(AP) Iran would open its nuclear facilities to international inspectors as part of negotiations with the United States on its enrichment program and those talks have the backing of the nation's supreme leader, Iranian Foreign Minister Javad Zarif said Sunday.
Zarif also said the United States its allies must end their crippling economic sanctions as part of any deal that could yield a diplomatic breakthrough after decades as adversaries. The Western-educated Zarif again repeated Tehran's position that it has no desire for nuclear weapons but has the right to continue a peaceful nuclear program.
"Negotiations are on the table to discuss various aspects of Iranian's enrichment program. Our right to enrich is nonnegotiable," Zarif said during an English-language interview that comes amid a significant shift in U.S.-Iranian relations.
Iran's nuclear ambitions have isolated its people from the rest of the world and led to harmful economic penalties. Iran's Supreme Leader Ayatollah Ali Khamenei has declared the use of nuclear weapons against Islamic law yet has maintained his nation has the right to develop its uranium program.
But Khamenei, who is the nation's ultimate decision-maker, also has given his approval for elected leaders in his country to engage the West over the nuclear program, Zarif said.
That engagement came to a head Friday with a phone conversation between President Barack Obama and Iranian President Hassan Rouhani, the first direct contact between the two countries' leaders in three decades.
"While there will surely be important obstacles to moving forward, and success is by no means guaranteed, I believe we can reach a comprehensive solution," Obama told reporters Friday at the White House.
That optimism was certain to be a dominate topic when Obama meets with Israeli Prime Minister Benjamin Netanyahu, who on Sunday was on his way to the United States and has long insisted Iran be blocked from obtaining the capability of obtaining a nuclear weapon.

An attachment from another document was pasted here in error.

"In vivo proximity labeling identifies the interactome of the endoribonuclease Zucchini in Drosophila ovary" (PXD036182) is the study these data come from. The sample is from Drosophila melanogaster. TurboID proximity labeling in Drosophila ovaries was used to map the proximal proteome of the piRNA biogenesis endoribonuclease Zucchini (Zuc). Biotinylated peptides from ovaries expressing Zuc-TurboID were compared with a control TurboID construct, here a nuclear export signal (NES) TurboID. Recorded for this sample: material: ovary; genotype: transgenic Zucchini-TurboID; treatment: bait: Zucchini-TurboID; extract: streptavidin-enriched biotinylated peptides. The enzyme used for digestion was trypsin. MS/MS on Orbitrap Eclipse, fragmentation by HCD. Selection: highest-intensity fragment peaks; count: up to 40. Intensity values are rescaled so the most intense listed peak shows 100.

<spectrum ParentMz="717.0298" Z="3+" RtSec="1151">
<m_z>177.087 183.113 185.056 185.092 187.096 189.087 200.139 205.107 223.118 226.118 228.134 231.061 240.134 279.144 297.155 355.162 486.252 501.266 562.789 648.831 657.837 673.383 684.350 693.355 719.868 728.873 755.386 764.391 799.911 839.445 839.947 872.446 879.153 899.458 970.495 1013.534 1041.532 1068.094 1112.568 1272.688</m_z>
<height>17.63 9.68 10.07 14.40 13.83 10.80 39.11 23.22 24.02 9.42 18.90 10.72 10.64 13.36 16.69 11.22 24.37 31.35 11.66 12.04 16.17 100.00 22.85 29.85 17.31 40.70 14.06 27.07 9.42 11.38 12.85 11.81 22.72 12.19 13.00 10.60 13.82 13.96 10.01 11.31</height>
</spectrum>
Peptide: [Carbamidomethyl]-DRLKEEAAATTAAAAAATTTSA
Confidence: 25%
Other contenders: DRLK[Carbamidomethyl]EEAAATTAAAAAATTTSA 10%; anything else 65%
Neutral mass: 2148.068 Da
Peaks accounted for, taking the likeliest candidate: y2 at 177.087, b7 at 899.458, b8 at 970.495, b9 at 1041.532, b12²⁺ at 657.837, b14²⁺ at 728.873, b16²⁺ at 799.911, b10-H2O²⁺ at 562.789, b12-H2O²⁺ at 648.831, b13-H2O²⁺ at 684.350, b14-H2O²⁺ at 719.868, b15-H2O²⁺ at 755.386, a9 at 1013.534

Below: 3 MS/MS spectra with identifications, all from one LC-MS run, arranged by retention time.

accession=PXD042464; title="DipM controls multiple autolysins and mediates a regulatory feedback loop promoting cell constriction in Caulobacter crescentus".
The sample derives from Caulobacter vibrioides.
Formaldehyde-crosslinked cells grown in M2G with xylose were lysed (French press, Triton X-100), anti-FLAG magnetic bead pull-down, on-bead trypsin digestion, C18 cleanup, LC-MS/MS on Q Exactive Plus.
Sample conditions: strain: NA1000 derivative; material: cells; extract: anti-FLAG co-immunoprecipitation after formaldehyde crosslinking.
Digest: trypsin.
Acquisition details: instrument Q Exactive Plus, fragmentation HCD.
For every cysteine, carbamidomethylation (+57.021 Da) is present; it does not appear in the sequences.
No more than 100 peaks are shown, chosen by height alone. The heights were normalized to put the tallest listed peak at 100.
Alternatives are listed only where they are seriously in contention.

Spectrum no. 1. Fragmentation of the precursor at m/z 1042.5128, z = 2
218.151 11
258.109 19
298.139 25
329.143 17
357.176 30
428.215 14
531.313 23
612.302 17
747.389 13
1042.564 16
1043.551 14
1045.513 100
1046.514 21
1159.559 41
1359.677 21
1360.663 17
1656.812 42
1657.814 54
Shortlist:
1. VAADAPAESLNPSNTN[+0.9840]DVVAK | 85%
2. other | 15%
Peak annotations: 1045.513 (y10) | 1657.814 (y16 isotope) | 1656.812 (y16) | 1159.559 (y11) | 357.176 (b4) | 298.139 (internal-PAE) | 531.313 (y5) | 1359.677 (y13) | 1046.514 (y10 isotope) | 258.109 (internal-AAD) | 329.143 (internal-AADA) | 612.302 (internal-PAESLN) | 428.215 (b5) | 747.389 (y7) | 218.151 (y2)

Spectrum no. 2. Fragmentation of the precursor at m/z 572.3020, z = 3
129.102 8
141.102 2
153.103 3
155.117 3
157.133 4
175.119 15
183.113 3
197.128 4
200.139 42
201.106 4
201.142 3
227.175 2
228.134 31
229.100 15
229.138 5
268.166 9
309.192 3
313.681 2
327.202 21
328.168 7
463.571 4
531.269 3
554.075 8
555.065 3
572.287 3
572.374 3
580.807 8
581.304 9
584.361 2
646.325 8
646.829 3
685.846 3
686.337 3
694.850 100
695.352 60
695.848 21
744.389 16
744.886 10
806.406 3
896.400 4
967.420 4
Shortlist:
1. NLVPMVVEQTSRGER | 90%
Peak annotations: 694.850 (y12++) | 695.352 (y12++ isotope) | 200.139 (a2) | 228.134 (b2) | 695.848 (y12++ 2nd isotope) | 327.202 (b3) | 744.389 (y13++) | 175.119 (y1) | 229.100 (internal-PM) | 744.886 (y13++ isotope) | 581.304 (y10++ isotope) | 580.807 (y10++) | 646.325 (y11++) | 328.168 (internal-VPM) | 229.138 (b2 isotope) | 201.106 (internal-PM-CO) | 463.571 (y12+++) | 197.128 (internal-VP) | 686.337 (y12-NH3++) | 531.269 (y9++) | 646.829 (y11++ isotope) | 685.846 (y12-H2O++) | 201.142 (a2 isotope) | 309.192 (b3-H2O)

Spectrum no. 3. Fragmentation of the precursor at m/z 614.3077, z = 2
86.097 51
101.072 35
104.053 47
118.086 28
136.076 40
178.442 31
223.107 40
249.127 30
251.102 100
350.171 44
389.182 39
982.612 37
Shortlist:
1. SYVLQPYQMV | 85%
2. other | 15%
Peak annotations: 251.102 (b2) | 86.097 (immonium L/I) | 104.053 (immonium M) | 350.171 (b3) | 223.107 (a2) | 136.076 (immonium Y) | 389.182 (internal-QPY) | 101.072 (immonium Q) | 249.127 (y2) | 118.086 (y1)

As he boarded his plane in Israel, Netanyahu said he was heading to the United Nations to "tell the truth in the face of the sweet talk and the onslaught of smiles."
Zarif scoffed at those concerns.
"Well, a smile attack is much better than a lie attack," Zarif said.
He also said Israeli leaders have been warning that Tehran is months away from having a nuclear weapon since 1991 and those fears have never been realized.
"We're not six months, six years, 60 years away from nuclear weapons. We don't want nuclear weapons. We believe nuclear weapons are detrimental to our security," said Zarif, a former nuclear negotiator.
The potential diplomatic thaw after a generation-long freeze is far from certain, and Zarif indicated this would not be simple. Iran's top diplomat also said his country is willing to forgive the United States' history with Iran but will not forget decades of distrust between the two nations.
The focus now turns to negotiations among foreign ministers and other officials from the five permanent members of the U.N. Security Council plus Germany. The group wants Iran to present a more detailed proposal for a path forward before or at the next round of negotiations, scheduled in Geneva on Oct. 15-16, according to an Obama administration official.
If Iran complies, the oil-rich nation could see the easing of economic sanctions imposed after years of Iran's stonewalling inspections and secrecy about its nuclear activities. The West has long insisted on inspections, and Zarif now seems open to them.
"There may have been technical problems. They may have been problems of transparency, and we are prepared to address those problems," he said.
Zarif spoke Sunday on ABC's "This Week."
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